KINGSTON, R.I. – April 20, 2015 – In a few months, Jennifer Pigoga will fly 7,787 miles across the Atlantic to work and study in South Africa, thanks to a fellowship that supports emergency care on the continent.
The 21-year-old University of Rhode Island senior is still “over the moon” after winning the award from the African Federation for Emergency Medicine, based in Cape Town.
Over the next year, she’ll work as a paid intern and study at the University of Cape Town, considered one of the most prestigious universities in Africa. She’ll come home with a master of science degree in emergency medicine.
“I can’t wait to get over there,” says Pigoga, of Exeter. “It’s a great opportunity for me to combine my passion for public health, emergency medicine and epidemiology. I also get to live in one of the most beautiful places in the world.”
Medicine and helping others has interested Pigoga since she was a little girl volunteering in local hospitals. After graduating from Exeter-West Greenwich Senior High School, she enrolled at URI to study science.
“I looked at other universities, but thought URI had the best program and it was right in my own backyard. It doesn’t get much more attractive than that when it’s great and close to home.”
She’s excelled academically during her fours year at URI. She’s a member of the Honors Program and is expected to graduate summa cum laude next month with two bachelor’s degrees – in cell and molecular biology and in biology. She also received the University Academic Excellence Award in the Department of Cell and Molecular Biology and was selected to receive privately funded scholarship support, including the Norris Wood Microbiology Award and the Dr. Joseph DiMase Scholarship in Pre-Med Studies, awarded for academic merit.
Back in February, she applied for the South African fellowship, thinking it was a long shot since she was competing against hundreds of students throughout the world. She had two rounds of Skype interviews, including one with the federation’s president.
“I don’t even know if there are words to describe how excited I was when I found out I won,” she says. “I hadn’t even Googled Cape Town to learn about the city because I didn’t want to get my hopes up.”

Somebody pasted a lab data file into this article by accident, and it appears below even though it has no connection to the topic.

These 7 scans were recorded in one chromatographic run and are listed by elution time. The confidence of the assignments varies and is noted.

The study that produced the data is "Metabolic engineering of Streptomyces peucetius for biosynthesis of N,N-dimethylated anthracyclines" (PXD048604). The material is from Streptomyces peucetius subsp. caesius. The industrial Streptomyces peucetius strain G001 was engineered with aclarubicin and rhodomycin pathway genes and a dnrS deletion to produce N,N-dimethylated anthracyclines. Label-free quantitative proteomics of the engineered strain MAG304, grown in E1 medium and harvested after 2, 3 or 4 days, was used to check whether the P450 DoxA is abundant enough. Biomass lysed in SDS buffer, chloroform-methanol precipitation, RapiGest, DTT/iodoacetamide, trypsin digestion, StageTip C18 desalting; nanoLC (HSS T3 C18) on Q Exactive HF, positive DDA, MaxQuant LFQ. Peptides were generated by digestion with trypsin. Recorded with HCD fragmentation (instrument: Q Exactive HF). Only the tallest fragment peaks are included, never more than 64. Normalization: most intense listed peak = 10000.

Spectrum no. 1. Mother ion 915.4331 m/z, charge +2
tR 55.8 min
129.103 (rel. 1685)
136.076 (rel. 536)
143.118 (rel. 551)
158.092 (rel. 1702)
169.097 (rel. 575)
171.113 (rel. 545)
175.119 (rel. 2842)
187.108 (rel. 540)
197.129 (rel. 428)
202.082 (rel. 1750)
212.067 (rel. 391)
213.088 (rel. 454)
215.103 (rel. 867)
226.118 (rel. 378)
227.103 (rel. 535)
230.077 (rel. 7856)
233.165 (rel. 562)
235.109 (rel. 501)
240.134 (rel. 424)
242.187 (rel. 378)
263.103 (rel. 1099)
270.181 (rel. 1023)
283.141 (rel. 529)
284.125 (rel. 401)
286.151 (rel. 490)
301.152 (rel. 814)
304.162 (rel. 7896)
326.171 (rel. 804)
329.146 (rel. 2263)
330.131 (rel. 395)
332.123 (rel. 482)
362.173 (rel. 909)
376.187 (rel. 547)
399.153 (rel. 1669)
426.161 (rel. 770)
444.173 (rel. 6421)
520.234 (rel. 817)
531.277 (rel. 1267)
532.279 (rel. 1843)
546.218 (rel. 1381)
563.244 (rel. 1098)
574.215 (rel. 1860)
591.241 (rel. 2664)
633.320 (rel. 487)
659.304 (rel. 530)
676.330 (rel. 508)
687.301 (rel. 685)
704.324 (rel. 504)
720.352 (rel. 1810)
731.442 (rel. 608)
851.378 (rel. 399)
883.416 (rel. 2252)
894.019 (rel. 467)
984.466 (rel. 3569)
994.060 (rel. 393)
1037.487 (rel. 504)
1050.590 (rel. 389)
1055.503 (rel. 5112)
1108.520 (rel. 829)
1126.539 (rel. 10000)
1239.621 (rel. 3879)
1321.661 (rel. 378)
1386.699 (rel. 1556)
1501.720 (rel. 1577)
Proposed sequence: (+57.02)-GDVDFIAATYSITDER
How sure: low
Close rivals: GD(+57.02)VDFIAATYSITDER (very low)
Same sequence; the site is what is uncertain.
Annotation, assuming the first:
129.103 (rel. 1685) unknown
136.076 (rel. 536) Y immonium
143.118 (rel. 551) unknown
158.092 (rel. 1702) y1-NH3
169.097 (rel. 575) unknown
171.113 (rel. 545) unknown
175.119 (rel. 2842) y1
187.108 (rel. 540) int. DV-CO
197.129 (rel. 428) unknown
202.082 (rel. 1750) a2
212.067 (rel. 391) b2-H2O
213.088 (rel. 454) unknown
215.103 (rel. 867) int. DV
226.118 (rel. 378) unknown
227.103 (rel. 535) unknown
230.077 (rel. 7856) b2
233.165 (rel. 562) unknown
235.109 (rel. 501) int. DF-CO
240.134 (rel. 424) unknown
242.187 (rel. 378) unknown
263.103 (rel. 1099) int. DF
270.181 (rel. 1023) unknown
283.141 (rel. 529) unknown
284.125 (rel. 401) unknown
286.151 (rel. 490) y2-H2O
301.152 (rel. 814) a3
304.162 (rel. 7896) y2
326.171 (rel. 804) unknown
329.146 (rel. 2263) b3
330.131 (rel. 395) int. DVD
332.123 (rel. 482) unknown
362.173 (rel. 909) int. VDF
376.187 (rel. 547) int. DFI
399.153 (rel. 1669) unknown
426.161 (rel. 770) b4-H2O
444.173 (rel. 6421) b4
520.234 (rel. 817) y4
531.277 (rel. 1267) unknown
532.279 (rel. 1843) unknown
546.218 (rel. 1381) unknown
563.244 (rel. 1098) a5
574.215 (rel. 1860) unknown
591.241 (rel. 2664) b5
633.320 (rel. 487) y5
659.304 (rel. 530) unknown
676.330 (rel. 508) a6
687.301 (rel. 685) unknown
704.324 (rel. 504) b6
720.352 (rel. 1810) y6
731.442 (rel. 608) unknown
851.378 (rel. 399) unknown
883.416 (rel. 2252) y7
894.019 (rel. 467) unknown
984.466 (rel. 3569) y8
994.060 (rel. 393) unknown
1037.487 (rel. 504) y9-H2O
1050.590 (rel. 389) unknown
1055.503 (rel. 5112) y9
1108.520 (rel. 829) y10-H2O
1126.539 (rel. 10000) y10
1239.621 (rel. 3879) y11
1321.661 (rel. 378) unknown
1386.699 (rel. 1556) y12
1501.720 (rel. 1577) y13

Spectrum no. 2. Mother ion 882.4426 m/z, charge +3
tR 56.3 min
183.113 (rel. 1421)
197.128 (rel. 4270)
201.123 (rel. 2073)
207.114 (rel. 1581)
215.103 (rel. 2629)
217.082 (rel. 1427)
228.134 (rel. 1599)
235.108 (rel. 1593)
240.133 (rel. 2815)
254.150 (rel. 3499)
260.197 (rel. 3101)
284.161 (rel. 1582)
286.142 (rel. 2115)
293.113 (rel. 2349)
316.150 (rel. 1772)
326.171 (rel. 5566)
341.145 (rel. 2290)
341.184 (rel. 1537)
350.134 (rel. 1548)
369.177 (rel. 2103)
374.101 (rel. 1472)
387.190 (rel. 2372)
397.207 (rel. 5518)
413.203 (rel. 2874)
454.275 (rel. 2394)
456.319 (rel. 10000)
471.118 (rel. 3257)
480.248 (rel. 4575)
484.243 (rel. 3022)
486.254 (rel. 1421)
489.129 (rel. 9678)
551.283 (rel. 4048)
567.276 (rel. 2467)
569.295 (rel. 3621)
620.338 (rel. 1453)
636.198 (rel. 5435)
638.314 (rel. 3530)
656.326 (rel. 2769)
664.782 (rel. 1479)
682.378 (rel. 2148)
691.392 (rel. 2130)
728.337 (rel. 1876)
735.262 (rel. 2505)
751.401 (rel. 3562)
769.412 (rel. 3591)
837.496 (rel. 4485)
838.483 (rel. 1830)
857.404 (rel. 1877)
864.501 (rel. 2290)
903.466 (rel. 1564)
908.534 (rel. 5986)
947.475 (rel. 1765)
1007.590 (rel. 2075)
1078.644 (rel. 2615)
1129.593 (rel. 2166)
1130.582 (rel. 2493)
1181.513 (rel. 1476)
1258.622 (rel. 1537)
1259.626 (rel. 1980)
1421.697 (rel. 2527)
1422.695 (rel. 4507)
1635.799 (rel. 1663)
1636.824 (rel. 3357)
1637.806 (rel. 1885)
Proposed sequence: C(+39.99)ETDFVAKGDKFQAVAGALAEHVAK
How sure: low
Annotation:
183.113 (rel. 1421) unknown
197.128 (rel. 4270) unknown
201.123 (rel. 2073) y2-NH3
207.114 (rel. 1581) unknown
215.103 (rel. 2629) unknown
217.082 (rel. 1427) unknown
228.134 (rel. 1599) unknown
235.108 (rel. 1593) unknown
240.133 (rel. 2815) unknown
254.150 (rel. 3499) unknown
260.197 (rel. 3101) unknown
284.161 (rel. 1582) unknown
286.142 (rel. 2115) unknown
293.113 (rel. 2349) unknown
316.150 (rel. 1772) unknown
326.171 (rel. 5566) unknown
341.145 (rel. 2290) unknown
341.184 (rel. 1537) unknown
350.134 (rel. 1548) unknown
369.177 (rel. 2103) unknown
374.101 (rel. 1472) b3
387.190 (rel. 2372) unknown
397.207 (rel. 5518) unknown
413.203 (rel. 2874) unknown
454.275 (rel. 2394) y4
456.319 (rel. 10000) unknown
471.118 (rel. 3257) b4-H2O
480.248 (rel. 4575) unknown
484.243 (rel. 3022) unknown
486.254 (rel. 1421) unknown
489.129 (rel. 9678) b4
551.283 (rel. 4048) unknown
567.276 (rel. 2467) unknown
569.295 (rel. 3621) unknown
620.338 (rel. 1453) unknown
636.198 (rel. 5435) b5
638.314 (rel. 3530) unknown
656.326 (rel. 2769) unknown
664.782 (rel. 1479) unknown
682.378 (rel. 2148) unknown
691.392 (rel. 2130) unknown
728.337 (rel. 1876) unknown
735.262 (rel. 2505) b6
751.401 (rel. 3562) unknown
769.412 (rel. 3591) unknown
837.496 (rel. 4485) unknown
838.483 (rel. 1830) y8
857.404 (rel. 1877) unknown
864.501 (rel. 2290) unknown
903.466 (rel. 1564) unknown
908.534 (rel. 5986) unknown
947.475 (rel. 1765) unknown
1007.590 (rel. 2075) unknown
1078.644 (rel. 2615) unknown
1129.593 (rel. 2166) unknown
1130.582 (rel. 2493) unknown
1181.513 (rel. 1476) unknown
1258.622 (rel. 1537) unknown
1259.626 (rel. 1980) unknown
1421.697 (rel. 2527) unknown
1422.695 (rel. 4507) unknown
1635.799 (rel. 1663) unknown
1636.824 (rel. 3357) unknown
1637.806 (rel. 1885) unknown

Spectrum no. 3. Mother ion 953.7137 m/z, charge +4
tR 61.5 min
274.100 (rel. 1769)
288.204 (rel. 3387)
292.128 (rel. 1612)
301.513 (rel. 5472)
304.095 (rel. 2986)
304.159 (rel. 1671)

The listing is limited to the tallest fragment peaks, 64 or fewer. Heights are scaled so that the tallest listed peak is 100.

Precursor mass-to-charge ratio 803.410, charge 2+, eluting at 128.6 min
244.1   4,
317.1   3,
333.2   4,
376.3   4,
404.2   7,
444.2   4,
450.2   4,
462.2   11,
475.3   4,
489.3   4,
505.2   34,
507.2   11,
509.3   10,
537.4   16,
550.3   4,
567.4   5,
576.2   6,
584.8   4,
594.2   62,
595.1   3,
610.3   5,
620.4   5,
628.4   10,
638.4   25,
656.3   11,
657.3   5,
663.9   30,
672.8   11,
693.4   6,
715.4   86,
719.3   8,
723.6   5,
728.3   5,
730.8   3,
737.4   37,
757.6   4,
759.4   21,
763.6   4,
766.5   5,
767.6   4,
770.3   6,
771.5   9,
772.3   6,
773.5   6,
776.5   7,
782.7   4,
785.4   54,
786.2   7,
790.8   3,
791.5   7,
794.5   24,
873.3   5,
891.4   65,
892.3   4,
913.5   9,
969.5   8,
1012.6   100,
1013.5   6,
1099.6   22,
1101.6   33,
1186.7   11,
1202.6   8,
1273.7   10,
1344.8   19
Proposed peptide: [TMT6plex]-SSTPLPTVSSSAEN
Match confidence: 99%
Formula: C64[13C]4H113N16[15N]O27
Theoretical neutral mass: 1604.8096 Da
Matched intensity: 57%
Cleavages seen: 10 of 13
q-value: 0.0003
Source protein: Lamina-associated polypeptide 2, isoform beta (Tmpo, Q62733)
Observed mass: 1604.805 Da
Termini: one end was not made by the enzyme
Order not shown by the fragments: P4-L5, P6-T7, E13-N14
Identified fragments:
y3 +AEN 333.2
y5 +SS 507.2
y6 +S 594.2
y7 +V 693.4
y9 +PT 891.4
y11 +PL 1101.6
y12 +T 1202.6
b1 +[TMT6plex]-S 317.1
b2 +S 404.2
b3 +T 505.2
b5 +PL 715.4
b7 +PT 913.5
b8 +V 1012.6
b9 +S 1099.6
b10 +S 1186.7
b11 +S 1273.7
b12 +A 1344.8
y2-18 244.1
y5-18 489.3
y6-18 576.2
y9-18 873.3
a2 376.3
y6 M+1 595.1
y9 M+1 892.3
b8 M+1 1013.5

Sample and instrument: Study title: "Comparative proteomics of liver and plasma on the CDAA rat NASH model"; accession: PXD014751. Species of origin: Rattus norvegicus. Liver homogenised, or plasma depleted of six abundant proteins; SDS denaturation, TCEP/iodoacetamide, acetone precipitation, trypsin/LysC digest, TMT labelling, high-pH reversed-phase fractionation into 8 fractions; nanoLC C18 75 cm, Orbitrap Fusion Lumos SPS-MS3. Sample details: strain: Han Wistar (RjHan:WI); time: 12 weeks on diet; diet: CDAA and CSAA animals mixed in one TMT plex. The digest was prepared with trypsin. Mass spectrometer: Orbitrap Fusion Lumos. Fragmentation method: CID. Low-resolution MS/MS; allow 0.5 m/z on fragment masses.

Emergency medicine is in her blood. She’s a licensed emergency medical technician, with advanced training in cardiac care. For the last three years, she’s volunteered with the Hope Valley Ambulance Squad, and she also works for a private ambulance company.
Her fellowship in South Africa will focus on developing emergency care. The United States launched emergency care after World War II. That wasn’t the case in Africa, where people suffer because they can’t get proper medical care quickly. “I want to change that,” says Pigoga.
Cape Town will be her home base, but she expects to travel to many countries, including Ethiopia, Egypt and Chad. Her job will include writing educational materials about emergency care for nonprofits, and she’ll study emergency medicine at the University of Cape Town.
“I’m excited about the new cultures I’m going to see,” she says. “I’ve studied in Spain, but this will be a different eye-opening experience that will change me forever.”
She’s also looking forward to helping people who are less fortunate. For the last two years, she’s volunteered at Clinica Esperanza, a free health clinic in Providence founded by URI researcher Dr. Annie DeGroot, Pigoga’s mentor. “I see what’s falling through the cracks here,” she says, “and can only imagine what’s happening in less developed places.”
Pigoga will return in August 2016, then pack up again to move to Emory University in Atlanta, where she’ll pursue a master of public health in global epidemiology from the Rollins School of Public Health, one of the top programs in the country.
“I’m getting a great start in my life thanks to URI,” she says. “I’m so grateful.”
Pictured above: Jennifer Pigoga, of Exeter, a senior at the University of Rhode Island, won a fellowship from the African Federation for Emergency Medicine to study and work for a year in South Africa. Megan Banner ’12 and Bridget Griffith ’11 won fellowships last year. Photos courtesy of Jennifer Pigoga.